The alternative is to have the database itself manage encryption and decryption of the data. This might seem pointless — but this is where user permissions come into play. It is trivial for a database to limit access to schemas, tables, stored procedures, etc., on a user-by-user basis. An authorized user will see a standard table while an unauthorized user wouldn’t be able to see the table at all, or could get a database error message if they tried to retrieve encrypted information from it.
This is the approach I’ll be taking. The ultimate goal is to have tables that look like any other table to authorized users — but which are inaccessible to unauthorized users even if they’re illicitly been granted access to the schemas, tables, etc.
“SQL Injection” refers to the security of the database even if an attacker can modify the SQL produced by the application software. In the worst case, the user can run arbitrary commands as the application user.
There are a few standard countermeasures to limit the damage possible, e.g., there should always be separate “owner” and “user” accounts. The “owner” can modify the schema (e.g., what tables are present) but often can’t modify the contents of the tables. The “user” can modify the data but can’t modify the schema.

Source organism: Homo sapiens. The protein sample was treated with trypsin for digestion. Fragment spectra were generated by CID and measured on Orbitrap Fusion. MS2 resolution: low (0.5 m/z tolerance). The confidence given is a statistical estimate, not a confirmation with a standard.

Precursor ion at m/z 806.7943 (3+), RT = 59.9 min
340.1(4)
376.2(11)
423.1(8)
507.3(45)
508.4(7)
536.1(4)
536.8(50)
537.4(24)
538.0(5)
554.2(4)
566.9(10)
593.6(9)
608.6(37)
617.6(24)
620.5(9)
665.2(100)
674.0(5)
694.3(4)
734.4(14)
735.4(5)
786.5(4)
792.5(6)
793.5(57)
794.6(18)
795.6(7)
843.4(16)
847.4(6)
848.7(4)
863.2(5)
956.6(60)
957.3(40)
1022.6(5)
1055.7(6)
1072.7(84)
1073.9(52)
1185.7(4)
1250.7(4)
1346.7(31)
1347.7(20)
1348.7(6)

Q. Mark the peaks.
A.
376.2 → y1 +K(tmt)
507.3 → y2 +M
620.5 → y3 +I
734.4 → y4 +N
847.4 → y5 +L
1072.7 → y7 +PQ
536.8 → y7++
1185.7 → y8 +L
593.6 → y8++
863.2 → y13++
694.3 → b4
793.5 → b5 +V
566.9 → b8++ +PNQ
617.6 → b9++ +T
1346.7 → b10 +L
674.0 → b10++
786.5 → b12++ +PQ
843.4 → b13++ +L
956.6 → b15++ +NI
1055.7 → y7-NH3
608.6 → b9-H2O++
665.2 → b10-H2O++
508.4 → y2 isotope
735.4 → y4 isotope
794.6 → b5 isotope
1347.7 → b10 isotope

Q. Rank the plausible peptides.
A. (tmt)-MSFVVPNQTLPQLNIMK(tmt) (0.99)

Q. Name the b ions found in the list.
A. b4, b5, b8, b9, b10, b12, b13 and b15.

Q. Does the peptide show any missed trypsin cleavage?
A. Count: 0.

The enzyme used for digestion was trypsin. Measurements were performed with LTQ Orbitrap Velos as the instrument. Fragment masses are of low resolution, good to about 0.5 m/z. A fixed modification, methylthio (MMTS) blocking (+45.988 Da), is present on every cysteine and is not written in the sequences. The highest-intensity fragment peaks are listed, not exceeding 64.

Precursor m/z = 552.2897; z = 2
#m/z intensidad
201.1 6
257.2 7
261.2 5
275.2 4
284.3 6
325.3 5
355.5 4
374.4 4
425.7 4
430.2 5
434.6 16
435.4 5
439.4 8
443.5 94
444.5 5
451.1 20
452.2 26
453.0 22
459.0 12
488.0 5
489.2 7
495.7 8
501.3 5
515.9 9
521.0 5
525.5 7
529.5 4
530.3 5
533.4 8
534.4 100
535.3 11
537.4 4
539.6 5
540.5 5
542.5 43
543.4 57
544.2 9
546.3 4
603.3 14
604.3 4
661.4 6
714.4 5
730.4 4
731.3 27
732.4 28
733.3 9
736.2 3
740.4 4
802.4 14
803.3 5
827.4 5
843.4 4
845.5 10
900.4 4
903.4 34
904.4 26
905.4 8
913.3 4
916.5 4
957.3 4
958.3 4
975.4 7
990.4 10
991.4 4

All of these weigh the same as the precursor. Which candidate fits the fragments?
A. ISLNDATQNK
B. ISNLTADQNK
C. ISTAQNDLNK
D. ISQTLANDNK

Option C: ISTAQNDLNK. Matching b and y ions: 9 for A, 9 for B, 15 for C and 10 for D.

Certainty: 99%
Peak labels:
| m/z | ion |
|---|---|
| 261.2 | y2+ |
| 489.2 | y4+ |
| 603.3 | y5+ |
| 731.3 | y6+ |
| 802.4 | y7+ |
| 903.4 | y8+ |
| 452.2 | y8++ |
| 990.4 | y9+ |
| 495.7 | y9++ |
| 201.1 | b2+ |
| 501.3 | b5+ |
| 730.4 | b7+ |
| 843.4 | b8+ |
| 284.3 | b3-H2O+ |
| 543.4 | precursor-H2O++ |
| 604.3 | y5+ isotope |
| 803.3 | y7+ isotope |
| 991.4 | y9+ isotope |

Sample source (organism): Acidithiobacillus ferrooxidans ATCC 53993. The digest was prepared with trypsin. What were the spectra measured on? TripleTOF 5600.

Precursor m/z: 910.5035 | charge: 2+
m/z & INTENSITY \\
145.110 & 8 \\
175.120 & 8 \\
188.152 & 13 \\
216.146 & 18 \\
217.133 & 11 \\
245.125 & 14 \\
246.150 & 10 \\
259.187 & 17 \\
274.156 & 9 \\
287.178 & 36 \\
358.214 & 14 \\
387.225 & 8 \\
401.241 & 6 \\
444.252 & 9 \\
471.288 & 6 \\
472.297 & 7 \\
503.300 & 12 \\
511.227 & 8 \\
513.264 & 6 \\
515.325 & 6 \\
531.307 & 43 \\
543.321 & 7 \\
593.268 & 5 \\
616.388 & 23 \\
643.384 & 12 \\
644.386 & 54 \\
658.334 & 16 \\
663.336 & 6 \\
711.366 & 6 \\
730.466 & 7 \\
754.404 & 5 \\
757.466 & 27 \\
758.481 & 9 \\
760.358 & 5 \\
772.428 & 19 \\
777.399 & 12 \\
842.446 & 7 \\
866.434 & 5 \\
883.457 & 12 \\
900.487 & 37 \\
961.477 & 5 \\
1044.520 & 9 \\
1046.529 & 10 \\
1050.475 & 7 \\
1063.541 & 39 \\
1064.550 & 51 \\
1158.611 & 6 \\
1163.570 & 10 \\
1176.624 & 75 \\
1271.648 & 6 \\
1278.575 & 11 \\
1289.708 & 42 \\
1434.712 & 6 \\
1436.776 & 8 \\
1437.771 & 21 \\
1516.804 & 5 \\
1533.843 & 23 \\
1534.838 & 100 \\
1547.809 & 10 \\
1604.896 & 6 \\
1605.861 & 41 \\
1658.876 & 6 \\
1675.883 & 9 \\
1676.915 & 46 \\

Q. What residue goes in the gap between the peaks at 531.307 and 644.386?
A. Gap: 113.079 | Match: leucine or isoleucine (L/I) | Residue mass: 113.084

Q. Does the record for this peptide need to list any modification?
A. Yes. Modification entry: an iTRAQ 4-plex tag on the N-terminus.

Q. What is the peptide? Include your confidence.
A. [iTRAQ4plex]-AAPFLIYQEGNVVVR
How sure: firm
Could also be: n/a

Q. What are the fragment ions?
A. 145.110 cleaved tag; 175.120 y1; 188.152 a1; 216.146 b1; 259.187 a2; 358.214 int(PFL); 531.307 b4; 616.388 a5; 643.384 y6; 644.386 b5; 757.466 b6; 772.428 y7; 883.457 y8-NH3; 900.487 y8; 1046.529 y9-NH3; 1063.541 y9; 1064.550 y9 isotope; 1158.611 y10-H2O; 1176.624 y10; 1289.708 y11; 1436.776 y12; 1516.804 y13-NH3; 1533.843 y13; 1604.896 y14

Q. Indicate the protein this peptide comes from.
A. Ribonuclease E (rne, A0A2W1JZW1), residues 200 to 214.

Another approach, currently out of fashion, is to eliminate direct SQL queries directly and perform all actions via stored procedure calls. The stored procedures may still have security vulnerabilities but fewer than code written by the average application developer.
Note to self: this would be a very good topic to return to, e.g., why it’s much better to use a stored procedure or user-defined function (UDF) like bool isValidPassword(username text, password text) than to return the salted password hash and rely on the application to perform the same tests.
I plan to cover the following topics, subject to change:
- type-safe functions using user-defined ENUM types
- type-safe functions using user-defined composite type
- restricted access via a separate schema and SECURITY DEFINER
- user-defined types in C and/or PL/Java
- accessing external key vaults such as Hashicorp Vault
This work is inspired by Cryptography in the Database but the world has changed in the 16 years since that book was published. This series will show how to apply some of the concepts using advanced SQL and the pgcrypto extension but will ultimately diverge since we will now rely on REST services such as Hashicorp Vault for our credentials instead of custom key servers.